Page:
On this day, March 7, in 1923, Robert Frost’s “Stopping by Woods on a Snowy Evening” was published by the New Republic. This poem is one of the first that I set to memory. I carry it with me everywhere I go.
I carry its emptiness through my busy, busy days. The little horse shaking its harness bells is such a quiet sound in the midst of the teenage voices and car engines and noise of TV and computer that fill my days.
The “easy wind and downy flake” are suspended in my bones while I try to shut the car door against the southern Oklahoma wind and grab for my sunglasses in the stark light of the day.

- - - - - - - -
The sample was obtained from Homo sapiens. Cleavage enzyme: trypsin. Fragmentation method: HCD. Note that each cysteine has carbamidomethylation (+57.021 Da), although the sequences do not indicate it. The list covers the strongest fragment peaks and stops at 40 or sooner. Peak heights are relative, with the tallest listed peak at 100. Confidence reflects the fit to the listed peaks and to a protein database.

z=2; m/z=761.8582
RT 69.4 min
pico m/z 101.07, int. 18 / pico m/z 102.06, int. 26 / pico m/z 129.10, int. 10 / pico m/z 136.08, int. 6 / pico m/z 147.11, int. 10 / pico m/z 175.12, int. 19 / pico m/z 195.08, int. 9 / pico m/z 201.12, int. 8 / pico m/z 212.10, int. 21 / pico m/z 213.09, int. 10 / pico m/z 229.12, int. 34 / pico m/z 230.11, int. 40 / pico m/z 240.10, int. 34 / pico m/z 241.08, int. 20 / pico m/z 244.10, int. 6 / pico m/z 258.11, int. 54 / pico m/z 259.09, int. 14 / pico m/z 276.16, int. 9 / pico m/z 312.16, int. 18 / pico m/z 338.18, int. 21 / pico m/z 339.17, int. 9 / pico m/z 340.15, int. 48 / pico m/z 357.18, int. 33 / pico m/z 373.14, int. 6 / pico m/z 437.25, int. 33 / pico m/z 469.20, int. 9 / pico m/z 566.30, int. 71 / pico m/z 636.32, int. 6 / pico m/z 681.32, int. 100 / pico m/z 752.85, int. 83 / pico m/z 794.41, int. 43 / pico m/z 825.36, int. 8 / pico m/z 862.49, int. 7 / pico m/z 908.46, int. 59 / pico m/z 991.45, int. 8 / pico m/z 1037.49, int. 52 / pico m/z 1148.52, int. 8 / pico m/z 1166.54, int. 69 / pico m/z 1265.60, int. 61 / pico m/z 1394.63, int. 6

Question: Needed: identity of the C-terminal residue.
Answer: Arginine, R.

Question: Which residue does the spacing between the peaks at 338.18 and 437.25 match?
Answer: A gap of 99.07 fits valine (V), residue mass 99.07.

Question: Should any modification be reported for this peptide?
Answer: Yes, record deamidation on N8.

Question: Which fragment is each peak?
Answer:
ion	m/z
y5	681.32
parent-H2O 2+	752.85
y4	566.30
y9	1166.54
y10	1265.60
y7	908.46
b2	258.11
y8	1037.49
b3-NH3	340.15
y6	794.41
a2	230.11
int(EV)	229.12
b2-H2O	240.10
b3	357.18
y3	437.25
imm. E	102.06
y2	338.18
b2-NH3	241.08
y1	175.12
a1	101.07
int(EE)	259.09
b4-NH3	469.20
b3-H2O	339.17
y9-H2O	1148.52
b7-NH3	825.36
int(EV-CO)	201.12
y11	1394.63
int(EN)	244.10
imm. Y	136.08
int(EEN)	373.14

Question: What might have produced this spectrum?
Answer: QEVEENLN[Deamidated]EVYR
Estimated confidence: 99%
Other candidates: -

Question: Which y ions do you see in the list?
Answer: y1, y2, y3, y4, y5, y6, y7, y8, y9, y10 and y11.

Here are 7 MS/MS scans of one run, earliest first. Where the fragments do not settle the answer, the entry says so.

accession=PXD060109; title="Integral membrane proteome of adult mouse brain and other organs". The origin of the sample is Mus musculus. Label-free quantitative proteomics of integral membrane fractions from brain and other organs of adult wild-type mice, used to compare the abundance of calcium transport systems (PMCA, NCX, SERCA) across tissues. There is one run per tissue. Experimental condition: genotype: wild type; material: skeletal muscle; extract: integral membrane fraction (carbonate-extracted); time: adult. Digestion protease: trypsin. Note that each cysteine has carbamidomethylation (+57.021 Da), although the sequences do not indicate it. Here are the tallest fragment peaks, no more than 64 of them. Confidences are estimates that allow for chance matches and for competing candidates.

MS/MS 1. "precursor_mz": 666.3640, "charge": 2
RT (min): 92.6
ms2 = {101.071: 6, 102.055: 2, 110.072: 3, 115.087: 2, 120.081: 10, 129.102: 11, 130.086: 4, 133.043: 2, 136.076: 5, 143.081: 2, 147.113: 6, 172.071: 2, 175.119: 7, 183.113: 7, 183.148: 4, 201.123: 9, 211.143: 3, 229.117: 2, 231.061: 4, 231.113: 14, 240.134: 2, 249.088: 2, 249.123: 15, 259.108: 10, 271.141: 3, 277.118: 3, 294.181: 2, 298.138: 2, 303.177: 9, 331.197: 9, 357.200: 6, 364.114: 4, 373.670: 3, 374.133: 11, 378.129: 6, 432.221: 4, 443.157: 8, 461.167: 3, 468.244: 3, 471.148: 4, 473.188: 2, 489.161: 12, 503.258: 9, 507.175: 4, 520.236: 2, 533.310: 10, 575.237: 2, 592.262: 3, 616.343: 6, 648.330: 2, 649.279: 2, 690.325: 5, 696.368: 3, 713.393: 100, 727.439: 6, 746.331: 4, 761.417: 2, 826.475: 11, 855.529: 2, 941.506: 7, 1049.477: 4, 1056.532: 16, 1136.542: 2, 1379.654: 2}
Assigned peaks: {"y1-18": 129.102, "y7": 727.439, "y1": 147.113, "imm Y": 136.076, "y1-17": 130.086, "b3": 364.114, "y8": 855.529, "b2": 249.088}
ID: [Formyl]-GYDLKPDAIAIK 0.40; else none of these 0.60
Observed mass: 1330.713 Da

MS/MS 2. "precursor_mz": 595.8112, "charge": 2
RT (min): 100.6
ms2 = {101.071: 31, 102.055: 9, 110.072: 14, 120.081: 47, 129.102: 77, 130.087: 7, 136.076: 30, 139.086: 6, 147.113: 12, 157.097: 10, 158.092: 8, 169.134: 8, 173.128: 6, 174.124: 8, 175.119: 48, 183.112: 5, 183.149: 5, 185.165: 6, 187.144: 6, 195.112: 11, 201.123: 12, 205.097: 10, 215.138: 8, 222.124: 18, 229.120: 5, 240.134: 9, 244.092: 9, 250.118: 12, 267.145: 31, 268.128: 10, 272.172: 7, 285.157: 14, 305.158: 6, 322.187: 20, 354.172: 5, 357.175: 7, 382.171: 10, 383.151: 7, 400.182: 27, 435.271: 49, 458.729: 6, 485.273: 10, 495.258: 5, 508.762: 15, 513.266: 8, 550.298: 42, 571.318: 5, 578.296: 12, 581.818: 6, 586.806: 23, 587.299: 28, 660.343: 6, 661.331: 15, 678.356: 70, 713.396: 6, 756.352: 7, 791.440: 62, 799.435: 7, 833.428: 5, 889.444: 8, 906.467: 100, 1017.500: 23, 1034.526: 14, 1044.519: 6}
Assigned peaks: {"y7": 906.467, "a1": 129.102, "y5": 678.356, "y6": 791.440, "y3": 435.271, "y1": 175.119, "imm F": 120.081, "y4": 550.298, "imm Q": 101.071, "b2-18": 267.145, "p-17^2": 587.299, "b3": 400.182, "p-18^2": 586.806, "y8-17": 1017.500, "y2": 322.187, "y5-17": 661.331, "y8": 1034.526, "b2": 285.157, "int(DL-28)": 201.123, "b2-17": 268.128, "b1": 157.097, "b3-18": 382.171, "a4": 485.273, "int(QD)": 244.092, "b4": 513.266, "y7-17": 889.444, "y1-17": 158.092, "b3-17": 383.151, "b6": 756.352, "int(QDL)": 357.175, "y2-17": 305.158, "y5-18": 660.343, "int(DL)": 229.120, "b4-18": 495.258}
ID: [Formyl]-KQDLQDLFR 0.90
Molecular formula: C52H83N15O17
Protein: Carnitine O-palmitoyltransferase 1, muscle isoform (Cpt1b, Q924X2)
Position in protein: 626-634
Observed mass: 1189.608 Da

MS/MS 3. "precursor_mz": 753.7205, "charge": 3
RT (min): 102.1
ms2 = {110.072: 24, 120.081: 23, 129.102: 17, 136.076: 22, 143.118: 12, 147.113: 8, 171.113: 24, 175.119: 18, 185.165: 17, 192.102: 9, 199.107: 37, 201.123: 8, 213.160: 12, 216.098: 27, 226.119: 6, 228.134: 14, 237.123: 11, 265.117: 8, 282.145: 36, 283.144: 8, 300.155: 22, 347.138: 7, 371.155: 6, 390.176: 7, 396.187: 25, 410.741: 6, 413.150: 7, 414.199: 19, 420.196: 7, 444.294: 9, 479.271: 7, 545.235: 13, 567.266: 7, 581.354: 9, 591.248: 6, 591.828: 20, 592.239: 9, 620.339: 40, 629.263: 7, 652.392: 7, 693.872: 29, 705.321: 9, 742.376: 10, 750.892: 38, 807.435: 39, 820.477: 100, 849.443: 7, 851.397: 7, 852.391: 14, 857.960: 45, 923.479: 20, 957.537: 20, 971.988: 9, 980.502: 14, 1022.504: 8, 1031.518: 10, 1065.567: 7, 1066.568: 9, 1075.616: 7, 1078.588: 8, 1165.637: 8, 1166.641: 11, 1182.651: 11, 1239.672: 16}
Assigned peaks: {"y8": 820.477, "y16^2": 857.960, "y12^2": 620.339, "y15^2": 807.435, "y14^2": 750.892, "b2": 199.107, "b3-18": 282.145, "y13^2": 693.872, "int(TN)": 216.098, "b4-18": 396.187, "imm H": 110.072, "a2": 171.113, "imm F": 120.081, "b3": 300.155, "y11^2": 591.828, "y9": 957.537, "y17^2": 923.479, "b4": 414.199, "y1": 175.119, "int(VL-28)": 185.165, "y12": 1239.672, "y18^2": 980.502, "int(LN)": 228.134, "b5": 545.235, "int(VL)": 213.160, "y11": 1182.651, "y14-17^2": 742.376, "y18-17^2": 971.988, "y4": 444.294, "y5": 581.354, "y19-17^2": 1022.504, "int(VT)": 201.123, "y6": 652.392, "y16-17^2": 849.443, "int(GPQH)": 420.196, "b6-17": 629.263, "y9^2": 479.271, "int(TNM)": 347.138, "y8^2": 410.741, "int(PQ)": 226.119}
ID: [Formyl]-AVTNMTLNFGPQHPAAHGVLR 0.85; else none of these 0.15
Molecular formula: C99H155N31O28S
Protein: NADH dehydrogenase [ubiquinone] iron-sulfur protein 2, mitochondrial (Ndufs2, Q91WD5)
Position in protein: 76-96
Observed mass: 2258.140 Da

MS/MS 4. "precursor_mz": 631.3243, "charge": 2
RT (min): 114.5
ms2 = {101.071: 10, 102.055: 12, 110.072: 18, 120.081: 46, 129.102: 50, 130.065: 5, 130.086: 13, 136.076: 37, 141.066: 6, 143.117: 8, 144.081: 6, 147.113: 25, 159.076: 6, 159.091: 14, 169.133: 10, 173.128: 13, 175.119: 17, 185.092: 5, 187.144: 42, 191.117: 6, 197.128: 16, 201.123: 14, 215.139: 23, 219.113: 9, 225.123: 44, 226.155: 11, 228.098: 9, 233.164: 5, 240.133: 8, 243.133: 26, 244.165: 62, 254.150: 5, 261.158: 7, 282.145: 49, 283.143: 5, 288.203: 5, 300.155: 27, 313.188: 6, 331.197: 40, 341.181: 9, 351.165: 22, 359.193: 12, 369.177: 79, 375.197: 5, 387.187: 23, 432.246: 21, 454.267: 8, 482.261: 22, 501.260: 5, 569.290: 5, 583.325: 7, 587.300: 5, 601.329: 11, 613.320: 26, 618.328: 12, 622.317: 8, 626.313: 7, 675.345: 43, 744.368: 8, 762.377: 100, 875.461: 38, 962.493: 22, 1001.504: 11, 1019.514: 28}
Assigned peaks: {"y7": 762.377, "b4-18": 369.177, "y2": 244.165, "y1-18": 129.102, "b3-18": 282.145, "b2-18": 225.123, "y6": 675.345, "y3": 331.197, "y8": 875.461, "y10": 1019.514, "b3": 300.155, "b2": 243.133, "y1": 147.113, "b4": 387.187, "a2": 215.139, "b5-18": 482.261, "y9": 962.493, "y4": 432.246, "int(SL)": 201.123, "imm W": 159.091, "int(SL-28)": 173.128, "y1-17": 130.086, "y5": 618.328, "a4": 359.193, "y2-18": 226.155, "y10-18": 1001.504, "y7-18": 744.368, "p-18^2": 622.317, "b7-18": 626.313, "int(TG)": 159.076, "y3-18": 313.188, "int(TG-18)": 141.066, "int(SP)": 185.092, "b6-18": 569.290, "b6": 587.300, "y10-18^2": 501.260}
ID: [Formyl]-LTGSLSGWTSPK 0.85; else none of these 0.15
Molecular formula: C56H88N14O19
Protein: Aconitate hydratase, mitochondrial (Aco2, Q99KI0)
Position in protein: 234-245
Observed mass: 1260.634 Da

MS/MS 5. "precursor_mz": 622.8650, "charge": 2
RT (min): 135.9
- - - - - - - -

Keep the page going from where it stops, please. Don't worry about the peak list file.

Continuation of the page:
I pass a slew of abandoned farmhouses on my way to work each morning but none seem as quiet, as lyrical, as lonely as the one that is not even near on that “darkest evening of the year.”
The death wish that some people say Frost’s poetry contains is always present with life. In the midst of life, we are . . . and so it goes (as Vonnegut would say). This poem about wanting to sleep in the dark and deep woods is the network of veins under our skin.
The blood is our desire to go another mile, just one more mile, before we sleep. Thank you, Robert Frost, for the gift of your forest that fills my life.